North Korea fires ballistic missile, restarts Blitz weapons tests


Sunday’s launch is Pyongyang’s eighth so far this year.

Seoul, South Korea:

North Korea fired a ballistic missile on Sunday, Seoul said, resuming a campaign of weapons testing after a month of relative calm during the Beijing Winter Olympics, and as the world focuses on the Ukraine.

Sunday’s launch is Pyongyang’s eighth so far this year, including the test-firing of its most powerful missile since top-level talks between leader Kim Jong Un and US President Donald Trump failed. in 2017. Diplomacy has languished ever since.

Despite biting international sanctions, Pyongyang has doubled its military development and last month threatened to drop a self-imposed moratorium on the firing of long-range and nuclear weapons.

Analysts had widely predicted that Pyongyang would seek to capitalize on the US distraction over Russia’s invasion of Ukraine on Thursday with new tests.

South Korea’s military said on Sunday it detected a ballistic missile fired toward the Sea of ​​Japan at 7:52 a.m. local time (2252 GMT Saturday) from Pyongyang.

“The latest ballistic missile has a range of around 300 kilometers and an altitude of around 620 kilometers and the details are being closely analyzed by South Korean and US intelligence,” he added. Japan has also confirmed the launch.

South Korea’s presidential Blue House expressed “deep concern and grave regret”, and criticized the timing “when the world is making efforts to resolve the war in Ukraine”.

“With US interest shifted to Europe over the Ukraine crisis and the UN Security Council unable to function, Pyongyang is seizing the opportunity,” Shin Beom-chul told AFP. , a researcher at the Korea National Strategy Research Institute.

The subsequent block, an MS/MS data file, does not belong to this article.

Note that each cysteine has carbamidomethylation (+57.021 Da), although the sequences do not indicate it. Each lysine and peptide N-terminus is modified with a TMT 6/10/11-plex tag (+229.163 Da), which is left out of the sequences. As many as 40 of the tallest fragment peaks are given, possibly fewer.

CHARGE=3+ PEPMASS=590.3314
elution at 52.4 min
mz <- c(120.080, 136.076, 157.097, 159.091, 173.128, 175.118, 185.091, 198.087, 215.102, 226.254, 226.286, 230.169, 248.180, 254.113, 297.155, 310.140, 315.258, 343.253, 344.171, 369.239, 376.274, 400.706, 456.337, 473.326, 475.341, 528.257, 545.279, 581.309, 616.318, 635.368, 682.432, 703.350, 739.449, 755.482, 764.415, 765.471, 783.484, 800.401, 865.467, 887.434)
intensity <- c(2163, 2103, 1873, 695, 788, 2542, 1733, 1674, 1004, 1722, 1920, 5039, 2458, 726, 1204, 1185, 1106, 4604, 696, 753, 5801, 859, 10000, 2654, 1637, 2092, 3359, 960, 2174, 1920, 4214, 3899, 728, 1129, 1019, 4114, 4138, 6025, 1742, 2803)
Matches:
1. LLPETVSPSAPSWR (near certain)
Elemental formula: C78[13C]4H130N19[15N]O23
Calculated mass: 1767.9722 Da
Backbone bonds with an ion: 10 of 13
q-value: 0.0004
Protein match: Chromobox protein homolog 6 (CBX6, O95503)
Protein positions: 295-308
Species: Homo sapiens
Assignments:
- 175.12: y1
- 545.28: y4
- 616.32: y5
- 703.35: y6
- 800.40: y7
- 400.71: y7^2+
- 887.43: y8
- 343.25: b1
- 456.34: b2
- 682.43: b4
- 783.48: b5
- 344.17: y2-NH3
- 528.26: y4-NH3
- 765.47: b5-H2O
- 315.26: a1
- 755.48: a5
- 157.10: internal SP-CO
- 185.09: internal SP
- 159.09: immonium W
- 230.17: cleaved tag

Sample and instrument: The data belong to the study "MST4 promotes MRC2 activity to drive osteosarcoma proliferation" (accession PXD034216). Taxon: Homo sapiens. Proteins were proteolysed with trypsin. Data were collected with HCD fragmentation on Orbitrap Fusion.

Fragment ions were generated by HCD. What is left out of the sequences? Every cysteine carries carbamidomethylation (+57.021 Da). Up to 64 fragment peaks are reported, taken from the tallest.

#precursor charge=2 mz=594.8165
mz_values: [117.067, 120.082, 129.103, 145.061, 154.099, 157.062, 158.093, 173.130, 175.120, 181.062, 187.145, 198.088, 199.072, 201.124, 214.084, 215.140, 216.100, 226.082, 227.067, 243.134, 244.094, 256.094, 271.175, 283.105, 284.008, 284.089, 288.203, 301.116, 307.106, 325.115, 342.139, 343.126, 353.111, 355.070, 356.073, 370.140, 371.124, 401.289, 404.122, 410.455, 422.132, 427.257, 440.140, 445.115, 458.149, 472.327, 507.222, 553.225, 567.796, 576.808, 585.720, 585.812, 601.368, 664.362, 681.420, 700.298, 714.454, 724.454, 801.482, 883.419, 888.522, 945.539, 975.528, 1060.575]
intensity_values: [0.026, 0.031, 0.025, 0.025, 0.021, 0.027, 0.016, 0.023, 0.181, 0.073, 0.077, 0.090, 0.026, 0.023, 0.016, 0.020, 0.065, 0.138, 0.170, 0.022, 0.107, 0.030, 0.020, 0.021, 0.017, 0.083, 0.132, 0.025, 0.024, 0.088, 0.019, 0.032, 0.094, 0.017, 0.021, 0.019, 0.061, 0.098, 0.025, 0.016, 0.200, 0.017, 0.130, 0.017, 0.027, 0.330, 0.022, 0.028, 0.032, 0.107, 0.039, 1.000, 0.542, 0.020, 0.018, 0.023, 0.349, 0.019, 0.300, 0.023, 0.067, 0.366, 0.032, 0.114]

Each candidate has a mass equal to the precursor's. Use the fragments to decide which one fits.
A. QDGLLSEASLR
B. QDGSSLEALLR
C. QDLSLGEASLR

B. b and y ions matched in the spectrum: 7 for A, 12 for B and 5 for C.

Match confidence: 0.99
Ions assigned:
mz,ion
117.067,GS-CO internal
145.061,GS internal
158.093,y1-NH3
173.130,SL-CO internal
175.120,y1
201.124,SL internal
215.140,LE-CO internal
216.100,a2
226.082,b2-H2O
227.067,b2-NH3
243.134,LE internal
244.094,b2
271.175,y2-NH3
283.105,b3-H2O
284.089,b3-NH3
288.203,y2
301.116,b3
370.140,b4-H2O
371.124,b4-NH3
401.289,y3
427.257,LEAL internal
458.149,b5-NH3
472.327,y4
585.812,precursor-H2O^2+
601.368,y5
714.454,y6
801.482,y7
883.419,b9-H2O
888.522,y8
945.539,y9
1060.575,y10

North Korea sees this as a perfect time to “continue its development of necessary weapons and strengthen its nuclear arsenal” in order to be recognized as a nuclear power, he added.

The recent pause in testing during the Beijing Winter Olympics was seen as a show of deference to China’s key diplomatic ally and economic benefactor.

The latest launch also comes as South Korea prepares to elect its next president on March 9.

“Priority” Missiles

Japanese Defense Minister Nobuo Kishi said “the recent and rapid development of North Korean missile-related technology cannot be ignored from the perspective of the security of our country and this region.”

North Korea is reeling economically from biting sanctions on its weapons programs and a long coronavirus blockade, but continuing its “ambitious military modernization agenda” is a top priority, Leif-Eric said. Easley, a professor at Ewha Womans University in Seoul.

“The strength and legitimacy of the Kim regime has become tied to ever-better missile testing,” he added in emailed comments.

Incumbent South Korean President Moon Jae-in, who has repeatedly pursued peace talks with the North during his five-year term, has warned that the situation could easily escalate.

“If North Korea’s series of missile launches go as far as lifting a moratorium on long-range missile testing, the Korean Peninsula could instantly fall back into the state of crisis we faced there. is five years old,” he said in a written interview with the international press. , including AFP, this month.

Under Trump’s successor, Joe Biden, the United States has repeatedly declared its willingness to meet with North Korean officials, while saying it will seek denuclearization.

But Pyongyang has so far rejected the offer, accusing Washington of pursuing “hostile” policies.

Domestically, North Korea is preparing to celebrate the 110th anniversary of late founder Kim Il Sung’s birth in April, which experts say Pyongyang could use to conduct a major weapons test.

Recent satellite images suggest the North may be planning a military parade to show off its arms on this key anniversary.

“North Korea will be cautious about testing an intercontinental ballistic missile since it is the last remaining card that can put pressure on the United States,” Park Won-gon, a professor of science, told AFP. North Korean Studies at Ewha Womans University.

“Such a card only makes sense when you hold it in your hand.”

(This story has not been edited by NDTV staff and is auto-generated from a syndicated feed.)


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